Notice in #1 we see the bear browsing. He does that for a few pictures till something else catches his nose, as you can tell by #2 it's my trail camera, luckily though, he didn't rip it down. He just wanted to sniff it and play with it some as seen by the re-adjustment he gave it, marked by the red arrows in the #3 and #4. There are a few things that could have been done to easily avoid this. One way would be to put the camera in a "lock-box" that is thief and bear proof, but from what I have heard and read, neither of those are completely true, but in the case of a bear making your camera a chew toy, something is better than nothing. The preventive steps I use are if you are feeding or putting out minerals make sure to place your camera first so that your hands won't be saturated with the odor of food, which will transfer to your camera. Then after that, even if you don't feed / use minerals, I spray my camera with a scent free spray that would normally be used to spray your boots and self down before entering the woods. The areas I cover with the spray is the body of camera (avoiding the lens), the straps and even the tree where I may have touched it and left my scent, this doesn't work all the time, but it has drastically dropped the number of pictures I've got of bears smelling and "playing" with my camera.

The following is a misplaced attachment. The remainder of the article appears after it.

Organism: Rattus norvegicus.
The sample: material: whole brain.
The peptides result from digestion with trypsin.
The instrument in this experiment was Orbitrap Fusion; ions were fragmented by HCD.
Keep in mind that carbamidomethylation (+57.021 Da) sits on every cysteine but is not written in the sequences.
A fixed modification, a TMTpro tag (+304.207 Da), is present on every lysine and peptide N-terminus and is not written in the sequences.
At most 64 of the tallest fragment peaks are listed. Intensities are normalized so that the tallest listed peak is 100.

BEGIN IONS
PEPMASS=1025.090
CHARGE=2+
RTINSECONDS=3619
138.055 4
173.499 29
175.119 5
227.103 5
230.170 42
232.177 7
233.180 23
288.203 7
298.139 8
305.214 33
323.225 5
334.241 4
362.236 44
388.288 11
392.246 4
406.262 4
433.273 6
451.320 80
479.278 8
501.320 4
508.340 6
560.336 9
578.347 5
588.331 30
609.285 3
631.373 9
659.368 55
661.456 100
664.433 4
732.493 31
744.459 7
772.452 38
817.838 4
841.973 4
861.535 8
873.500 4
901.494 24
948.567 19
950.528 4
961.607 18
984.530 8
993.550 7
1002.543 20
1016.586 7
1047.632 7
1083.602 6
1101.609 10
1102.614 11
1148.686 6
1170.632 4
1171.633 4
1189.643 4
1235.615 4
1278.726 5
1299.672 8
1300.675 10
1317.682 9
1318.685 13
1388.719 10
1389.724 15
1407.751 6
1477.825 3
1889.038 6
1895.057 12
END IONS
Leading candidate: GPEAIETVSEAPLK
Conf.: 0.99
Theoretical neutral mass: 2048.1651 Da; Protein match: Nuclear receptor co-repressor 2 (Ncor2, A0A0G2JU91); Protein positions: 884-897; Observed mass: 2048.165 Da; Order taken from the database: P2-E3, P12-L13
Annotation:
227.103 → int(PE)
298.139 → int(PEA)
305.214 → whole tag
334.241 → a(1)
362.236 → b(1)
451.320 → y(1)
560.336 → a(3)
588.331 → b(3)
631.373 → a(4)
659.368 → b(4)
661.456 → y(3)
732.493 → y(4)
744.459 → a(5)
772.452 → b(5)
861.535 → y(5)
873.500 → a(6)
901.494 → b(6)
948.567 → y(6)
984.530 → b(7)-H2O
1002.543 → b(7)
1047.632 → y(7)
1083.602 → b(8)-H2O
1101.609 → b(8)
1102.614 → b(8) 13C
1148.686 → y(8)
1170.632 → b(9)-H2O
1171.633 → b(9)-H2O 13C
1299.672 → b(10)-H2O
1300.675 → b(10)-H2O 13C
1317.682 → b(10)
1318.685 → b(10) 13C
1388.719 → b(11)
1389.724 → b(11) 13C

I might have forgot to follow my own rules one time while I was rushing to put my camera out. The result was Jay calling me asking where I put my trail camera, I responded, "On the tree where is always is." This time is wasn't there...
It became a play toy, he found it 25 to 30 yards away from where it was placed. This is a fair warning make sure to be careful while placing those new trail cameras, so that it doesn't became some bear's new chew toy.
|A picture of Jay as he was uncovering my trail cam from |
where the bears had shoved it under some debris.